Frequently Asked Questions

What is this website all about?

The website is the online home of the broader campaign aimed at making H&M fulfill the commitment made in November 2013: to ensure that workers in their supply chain are paid a living wage by 2018.

logo Clean Clothes Campaign

The campaign was launched in May 2018. It is coordinated (and the website maintained) by Clean Clothes Campaign, the world’s largest network of labour unions and non-governmental organizations focused on improving working conditions and empowering workers in the garment and sportswear industries.

International Labor Rights Forum and are also actively involved in the campaign.

Why is H&M the target of this campaign?

H&M is one of the first and largest fast fashion brands with a globalized supply chain. How the brand treats this supply chain directly affects so many workers they would outnumber the population of many countries. Add to them all the family members, and we are talking about millions of people.

Consider this: referring to only 60% of their product volume, H&M cited in 2013 that their living wage commitment would reach 850,000 workers. Yes, you saw that right: making only sixty per cent of the H&M’s product volume involves eight hundred and fifty thousand workers!

That kind of scope and the impact the brand’s practices have on all those human lives comes with a responsibility, and H&M seems in need of a reminder that this is the case. In addition, H&M’s 2013 public commitment to ensure living wages to 850,000 workers, and the associated roadmap, received a lot of positive media coverage and cheers from many consumers who care about sustainable fashion.

The fact that H&M benefitted from the mere proclamation of the commitment but has so far failed to ensure that living wages would actually be paid to the workers is what drives this campaign, as does the fact that H&M certainly has the financial means and other resources to live up to that commitment. All H&M is lacking is political will to do it.

Why do we want H&M to turn around?

We are calling on H&M to turn around so as to stop turning its back on the 2013 living wage commitment. The reason we are saying that H&M is heading the wrong way is that we are well into 2018, yet the hundreds of thousands of workers who had pinned their hopes on that commitment are still not receiving a living wage. This is a hard fact, however many times H&M claims that it is well on its way to reach the living wage goals (see next FAQ).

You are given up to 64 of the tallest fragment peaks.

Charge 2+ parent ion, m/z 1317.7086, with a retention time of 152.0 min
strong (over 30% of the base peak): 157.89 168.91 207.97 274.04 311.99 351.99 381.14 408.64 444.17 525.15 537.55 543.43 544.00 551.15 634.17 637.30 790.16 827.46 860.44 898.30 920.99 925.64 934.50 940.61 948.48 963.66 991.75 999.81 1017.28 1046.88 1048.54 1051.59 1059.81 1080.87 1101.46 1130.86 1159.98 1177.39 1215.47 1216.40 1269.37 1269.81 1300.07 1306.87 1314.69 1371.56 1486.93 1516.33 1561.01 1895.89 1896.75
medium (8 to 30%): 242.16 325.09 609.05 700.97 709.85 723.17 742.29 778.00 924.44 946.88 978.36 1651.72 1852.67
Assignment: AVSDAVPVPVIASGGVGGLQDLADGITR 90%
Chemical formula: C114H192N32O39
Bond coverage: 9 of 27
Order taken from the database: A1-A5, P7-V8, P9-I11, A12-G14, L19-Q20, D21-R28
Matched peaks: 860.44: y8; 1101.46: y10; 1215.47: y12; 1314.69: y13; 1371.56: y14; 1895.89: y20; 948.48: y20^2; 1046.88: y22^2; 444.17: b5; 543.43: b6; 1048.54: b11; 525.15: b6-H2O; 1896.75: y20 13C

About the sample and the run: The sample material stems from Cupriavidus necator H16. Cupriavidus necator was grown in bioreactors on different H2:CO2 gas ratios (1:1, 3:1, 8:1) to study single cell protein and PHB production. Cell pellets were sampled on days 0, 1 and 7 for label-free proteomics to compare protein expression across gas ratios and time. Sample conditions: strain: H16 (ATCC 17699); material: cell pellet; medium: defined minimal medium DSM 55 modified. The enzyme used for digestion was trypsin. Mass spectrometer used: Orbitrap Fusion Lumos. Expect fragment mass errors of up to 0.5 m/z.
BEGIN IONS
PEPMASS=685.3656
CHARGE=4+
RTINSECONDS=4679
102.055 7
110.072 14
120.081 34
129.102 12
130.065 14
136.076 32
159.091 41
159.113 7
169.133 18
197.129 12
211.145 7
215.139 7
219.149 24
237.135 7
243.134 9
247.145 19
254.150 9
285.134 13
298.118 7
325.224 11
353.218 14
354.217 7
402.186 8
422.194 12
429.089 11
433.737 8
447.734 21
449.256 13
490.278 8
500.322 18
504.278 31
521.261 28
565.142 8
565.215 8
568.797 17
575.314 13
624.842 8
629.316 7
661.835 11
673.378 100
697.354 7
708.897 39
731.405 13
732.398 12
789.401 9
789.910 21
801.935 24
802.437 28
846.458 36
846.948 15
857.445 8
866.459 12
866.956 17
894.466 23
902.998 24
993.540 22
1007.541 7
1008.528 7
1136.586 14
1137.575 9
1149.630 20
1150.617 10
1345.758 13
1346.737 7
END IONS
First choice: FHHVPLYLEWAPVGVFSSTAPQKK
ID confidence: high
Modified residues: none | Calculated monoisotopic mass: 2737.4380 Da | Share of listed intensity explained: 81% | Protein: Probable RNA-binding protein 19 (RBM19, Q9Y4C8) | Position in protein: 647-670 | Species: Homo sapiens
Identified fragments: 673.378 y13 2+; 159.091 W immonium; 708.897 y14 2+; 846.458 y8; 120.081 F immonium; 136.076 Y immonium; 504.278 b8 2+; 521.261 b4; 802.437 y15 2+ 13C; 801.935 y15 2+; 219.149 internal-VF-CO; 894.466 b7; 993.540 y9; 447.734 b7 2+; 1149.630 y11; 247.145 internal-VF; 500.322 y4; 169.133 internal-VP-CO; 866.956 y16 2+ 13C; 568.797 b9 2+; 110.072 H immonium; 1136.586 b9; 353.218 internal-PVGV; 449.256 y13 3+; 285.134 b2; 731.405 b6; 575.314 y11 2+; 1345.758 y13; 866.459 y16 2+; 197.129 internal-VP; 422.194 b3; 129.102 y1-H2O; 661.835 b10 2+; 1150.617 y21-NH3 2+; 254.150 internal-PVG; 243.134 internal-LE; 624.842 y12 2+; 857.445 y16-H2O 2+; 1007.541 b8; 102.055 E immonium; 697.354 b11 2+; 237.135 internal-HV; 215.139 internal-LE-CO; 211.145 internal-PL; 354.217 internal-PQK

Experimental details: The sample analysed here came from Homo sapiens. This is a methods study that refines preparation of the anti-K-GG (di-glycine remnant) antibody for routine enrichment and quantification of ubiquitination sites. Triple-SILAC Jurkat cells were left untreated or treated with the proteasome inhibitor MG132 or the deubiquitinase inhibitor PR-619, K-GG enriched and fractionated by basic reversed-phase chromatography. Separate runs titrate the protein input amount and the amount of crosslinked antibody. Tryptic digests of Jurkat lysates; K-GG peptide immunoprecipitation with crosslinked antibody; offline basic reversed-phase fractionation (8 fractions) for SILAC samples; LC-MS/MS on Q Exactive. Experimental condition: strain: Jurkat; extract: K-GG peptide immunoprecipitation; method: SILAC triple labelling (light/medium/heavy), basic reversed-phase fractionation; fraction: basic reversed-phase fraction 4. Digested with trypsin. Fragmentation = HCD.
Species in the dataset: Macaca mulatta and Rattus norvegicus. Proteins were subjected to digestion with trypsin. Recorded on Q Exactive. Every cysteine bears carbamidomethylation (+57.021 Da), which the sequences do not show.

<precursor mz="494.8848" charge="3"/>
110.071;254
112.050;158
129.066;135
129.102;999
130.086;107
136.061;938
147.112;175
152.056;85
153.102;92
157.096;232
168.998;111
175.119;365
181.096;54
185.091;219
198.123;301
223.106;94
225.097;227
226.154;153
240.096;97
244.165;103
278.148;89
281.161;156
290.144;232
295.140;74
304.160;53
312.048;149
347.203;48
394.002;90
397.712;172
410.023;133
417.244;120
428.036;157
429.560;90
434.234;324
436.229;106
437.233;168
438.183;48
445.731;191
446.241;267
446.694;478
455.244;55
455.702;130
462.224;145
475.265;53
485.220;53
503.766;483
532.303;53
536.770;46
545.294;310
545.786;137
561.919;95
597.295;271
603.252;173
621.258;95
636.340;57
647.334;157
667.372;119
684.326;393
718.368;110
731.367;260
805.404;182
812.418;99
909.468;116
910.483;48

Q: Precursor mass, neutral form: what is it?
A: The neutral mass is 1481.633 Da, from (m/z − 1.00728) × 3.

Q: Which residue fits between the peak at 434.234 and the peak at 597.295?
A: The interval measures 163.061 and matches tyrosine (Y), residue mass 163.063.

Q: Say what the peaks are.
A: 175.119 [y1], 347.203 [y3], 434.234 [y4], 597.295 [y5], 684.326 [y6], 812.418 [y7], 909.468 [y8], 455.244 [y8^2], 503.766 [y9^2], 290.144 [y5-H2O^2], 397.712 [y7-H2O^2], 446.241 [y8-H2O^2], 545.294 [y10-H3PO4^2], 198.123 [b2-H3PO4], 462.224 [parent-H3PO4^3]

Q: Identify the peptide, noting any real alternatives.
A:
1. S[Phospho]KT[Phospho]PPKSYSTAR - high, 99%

H&M is saying its goal has stayed the same, and they are right on track. Is that true?

No, that is not true, and H&M is not on track to fulfil its original commitment at the time this campaign is being launched. Instead of admitting that this is the case, corporate public relations experts are trying to divert attention from how the commitment has been watered down through the years.

In fact, original documents published in 2013 have disappeared from H&M’s corporate website! Why take them down if not because there is something in them that H&M would like to hide? Thankfully, the groundbreaking commitment H&M made in 2013 sparked so much interest that the original wording can still be found, despite H&M’s concerted efforts to cover it up.

This is what H&M committed to in 2013: "In a first step, our goal is that H&M's strategic suppliers should have pay systems in place to pay a fair living wage by 2018. By then, this will affect 850,000 textile workers." (emphasis added). This is how the commitment sounds in the brand’s latest sustainability report: "Supplier factories representing 50% of product volume should be using the Fair Wage Method by 2018 and 90% of business partners should regard H&M as a fair business partner by 2018."

The same? Not even close!

Current wording would not lead to the kind of media coverage that H&M received in 2013. “H&M promises to pay textile workers 'living wage' by 2018,” read the headline in the Los Angeles Times. “A Swedish retailer promises a living wage,” was the title of the editorial in the New York Times. “H&M has pledged to pay a living wage to 850,000 textile workers after expressing frustration over a lack of action by governments…,” wrote the Guardian.